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Two encounters of Reut-Sadaqa Interfaith Encounter group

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  • Yehuda Stolov
    To all our Catholic and Protestant Christian friends we wish: Happy Easter ... Encounter on February 11th The meeting was held in the shadow of Pope s surprise
    Message 1 of 2 , Mar 28, 2013

      To all our Catholic and Protestant Christian friends we wish:

       

                                                                                              Happy Easter

       

      ------------------------------------------------------------

       

      Encounter on February 11th

      The meeting was held in the shadow of Pope's surprise resignation and
      although there only four of us present - synchronistically all males - the
      discussion was wide ranging.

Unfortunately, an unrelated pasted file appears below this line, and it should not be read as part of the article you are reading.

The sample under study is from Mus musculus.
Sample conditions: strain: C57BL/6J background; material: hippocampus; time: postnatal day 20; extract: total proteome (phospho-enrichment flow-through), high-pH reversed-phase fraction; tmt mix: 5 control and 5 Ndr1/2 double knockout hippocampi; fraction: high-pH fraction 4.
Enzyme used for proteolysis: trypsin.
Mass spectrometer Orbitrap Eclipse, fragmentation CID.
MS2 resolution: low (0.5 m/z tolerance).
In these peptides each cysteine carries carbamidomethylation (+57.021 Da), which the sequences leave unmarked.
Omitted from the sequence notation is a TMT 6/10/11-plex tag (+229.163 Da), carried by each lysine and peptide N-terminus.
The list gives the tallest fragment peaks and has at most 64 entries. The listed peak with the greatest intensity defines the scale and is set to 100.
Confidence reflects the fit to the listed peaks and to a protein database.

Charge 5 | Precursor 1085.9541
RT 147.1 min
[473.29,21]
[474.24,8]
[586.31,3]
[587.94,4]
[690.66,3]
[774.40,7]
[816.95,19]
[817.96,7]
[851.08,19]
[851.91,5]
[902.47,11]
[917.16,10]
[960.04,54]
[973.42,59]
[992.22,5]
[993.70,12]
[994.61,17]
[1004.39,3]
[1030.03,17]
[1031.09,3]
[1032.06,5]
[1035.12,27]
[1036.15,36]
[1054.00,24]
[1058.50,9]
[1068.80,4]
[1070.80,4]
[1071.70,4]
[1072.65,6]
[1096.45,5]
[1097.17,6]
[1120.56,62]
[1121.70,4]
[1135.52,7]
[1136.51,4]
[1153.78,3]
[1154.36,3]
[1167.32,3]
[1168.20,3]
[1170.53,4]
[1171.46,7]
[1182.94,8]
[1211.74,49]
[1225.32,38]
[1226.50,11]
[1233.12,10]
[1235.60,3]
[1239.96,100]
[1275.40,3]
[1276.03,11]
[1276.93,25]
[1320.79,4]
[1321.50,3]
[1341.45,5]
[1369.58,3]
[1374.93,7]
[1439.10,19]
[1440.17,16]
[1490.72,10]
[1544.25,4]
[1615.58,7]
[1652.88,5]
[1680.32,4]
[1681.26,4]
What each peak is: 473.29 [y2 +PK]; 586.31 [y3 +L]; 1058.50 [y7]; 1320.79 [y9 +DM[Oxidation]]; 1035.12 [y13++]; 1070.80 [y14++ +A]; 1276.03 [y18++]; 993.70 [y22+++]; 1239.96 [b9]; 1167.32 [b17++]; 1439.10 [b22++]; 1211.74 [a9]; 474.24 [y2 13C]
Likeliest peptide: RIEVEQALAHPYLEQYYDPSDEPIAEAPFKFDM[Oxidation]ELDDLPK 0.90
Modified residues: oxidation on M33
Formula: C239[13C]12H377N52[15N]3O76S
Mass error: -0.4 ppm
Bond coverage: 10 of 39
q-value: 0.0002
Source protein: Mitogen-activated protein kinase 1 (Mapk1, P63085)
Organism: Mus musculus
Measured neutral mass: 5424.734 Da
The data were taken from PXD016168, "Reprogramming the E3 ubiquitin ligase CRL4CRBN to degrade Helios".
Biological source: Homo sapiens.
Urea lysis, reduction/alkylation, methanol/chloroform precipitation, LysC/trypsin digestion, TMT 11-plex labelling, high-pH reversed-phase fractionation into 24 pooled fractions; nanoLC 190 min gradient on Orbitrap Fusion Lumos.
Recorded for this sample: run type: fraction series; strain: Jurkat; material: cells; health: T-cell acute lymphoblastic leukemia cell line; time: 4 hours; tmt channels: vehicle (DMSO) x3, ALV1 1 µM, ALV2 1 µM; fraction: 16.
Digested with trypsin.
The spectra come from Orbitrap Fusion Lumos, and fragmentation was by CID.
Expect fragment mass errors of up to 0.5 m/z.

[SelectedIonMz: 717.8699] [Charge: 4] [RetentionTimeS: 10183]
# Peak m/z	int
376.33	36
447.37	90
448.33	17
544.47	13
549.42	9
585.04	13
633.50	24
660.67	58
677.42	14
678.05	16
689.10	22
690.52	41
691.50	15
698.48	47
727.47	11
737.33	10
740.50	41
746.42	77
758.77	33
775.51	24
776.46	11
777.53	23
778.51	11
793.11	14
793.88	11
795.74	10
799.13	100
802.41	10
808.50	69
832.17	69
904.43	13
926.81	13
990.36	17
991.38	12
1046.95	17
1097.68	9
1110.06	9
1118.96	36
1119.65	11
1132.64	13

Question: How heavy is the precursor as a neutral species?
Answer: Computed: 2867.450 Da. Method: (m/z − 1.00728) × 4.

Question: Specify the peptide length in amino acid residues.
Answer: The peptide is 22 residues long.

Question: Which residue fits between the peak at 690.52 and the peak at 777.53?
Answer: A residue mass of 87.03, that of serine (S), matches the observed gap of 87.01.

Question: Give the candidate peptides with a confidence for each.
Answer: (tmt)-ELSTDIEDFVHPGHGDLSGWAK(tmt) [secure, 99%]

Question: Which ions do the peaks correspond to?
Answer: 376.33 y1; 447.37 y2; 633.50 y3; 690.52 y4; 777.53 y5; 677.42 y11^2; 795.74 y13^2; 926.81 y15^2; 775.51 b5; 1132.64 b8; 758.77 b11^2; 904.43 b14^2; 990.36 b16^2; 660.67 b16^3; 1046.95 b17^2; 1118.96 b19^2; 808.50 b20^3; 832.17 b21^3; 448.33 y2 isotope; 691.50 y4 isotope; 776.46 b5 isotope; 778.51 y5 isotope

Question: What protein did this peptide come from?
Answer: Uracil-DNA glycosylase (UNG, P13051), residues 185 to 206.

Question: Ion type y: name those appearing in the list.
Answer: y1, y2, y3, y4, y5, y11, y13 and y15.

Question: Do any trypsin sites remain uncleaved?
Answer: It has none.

We discussed the issues of secrets and secret knowledge in religion; the
      life of St Francis, his role as a peacemaker in Middle East and different
      kinds of religious hierarchy. We also eventually come to speak about the set
      topic for meeting, "Images of the Other." I read what Hadassah who was
      unable to attend wrote that she felt there was no other, that we were all
      the same. Islam in a similar way does not make distinguish between people
      who are seen as equal though non-believer and heretics may be treated
      harshly. Judaism had the strongest polarisation in attitudes to Others. On
      one hand, the bible says we must remember that we were strangers in Egypt
      and therefore treat stranger fairly and compassionately. On the other hand
      other passages sees specific ethnic groups in a most negative way, the
      extreme being the Amaleikites, who God commanded to annihilate, although